A Christian GP "crossed the line" when he asked a patient if he had considered faith in Jesus, the General Medical Council (GMC) has heard.
Dr Richard Scott spoke about religion to the "suicidal" and "vulnerable" 24-year-old at his surgery in Kent, the GMC heard.
Paul Ozin, for the GMC, said Dr Scott told the patient Christianity might help him overcome personal problems.
Dr Scott has said he does not accept that portrayal of events.
The investigation committee heard that the 51-year-old GP discussed his own personal religious beliefs after the patient told him to "go for it".
He went on to suggest the patient might benefit from a Christian faith above his own religion.
Patient A, whose identity has not been made public, has decided not to attend the hearing. His religious affiliation has not been made public.
Mr Ozin said the patient, who was seen at the Bethesda Medical Centre in Margate, was left very upset, felt Dr Scott had belittled his own faith and made a complaint.
'Belittled own religion'
Under GMC rules, doctors are not allowed to impose personal or religious beliefs on patients and, if such issues are raised, it must be done in a "sensitive and appropriate" manner.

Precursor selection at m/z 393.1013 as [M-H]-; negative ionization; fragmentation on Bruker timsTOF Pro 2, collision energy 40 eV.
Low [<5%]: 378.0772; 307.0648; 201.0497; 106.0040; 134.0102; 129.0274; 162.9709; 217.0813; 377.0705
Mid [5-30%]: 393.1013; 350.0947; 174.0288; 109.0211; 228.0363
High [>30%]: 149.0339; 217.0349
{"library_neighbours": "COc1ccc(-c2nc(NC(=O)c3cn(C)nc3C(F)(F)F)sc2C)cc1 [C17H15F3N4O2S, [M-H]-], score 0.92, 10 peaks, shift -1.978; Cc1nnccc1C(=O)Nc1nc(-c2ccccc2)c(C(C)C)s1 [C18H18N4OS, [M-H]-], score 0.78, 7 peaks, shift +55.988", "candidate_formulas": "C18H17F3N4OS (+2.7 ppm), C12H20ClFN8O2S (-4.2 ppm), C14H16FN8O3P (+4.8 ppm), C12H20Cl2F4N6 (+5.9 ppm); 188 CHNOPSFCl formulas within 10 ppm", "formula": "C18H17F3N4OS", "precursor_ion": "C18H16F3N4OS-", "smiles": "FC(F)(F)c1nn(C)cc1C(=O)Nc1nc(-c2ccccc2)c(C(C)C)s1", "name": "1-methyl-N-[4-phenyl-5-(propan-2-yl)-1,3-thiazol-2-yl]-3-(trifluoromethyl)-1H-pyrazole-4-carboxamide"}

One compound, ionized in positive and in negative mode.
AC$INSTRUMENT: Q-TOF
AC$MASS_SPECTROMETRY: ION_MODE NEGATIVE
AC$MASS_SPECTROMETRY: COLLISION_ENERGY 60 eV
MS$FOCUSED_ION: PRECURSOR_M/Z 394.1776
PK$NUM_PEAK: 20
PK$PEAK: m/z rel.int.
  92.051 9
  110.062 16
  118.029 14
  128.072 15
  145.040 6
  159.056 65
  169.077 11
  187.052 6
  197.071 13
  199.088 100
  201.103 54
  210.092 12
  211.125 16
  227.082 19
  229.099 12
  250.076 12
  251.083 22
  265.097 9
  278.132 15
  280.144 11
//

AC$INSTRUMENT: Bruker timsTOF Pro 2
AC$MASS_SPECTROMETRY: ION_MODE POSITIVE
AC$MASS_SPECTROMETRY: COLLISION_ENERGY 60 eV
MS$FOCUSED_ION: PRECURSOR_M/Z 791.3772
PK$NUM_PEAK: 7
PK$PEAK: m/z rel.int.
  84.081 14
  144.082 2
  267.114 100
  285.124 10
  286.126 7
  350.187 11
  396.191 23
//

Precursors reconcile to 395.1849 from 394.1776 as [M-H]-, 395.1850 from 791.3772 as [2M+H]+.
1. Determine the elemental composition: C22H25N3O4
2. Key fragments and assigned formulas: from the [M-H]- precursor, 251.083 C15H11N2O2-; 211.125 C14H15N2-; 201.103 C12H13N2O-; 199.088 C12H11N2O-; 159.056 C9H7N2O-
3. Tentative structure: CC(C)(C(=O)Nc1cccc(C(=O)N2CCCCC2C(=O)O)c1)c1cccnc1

Mr Ozin told the committee: "A line was crossed because Dr Scott expressed his personal religious belief to a person who he knew was a vulnerable patient in a way that was plainly liable to cause the patient distress."
The hearing in Manchester was told that the consultation in August 2010 came about because Dr Scott was told by Patient A's mother that he was suicidal.
He had "lifestyle issues" which frustrated his mother.
Paul Diamond, counsel for Dr Scott, said the GP did not accept that the young man was a vulnerable patient.
"The portrayal of events by my learned friend of insensitive and belittling and persistent discussion of religion are not accepted," he said.
"Towards the end of the consultation, for a matter of minutes, Dr Scott made his professional judgment that matters of religious faith were appropriate to talk about in the context of this young man.
"Issues of religion were discussed. I don't think there is any dispute that it is permissible within the guidance provided by the GMC.
"The only question is was it appropriate and sensitive?"
Mr Diamond said it was the doctor's case that he was professional at all times, followed an "evidentially based assessment" and offered a "sensible suggestion".
The GMC Investigation Committee has no power to put any restriction on Dr Scott's practice of medicine but could issue a warning.
The hearing continues.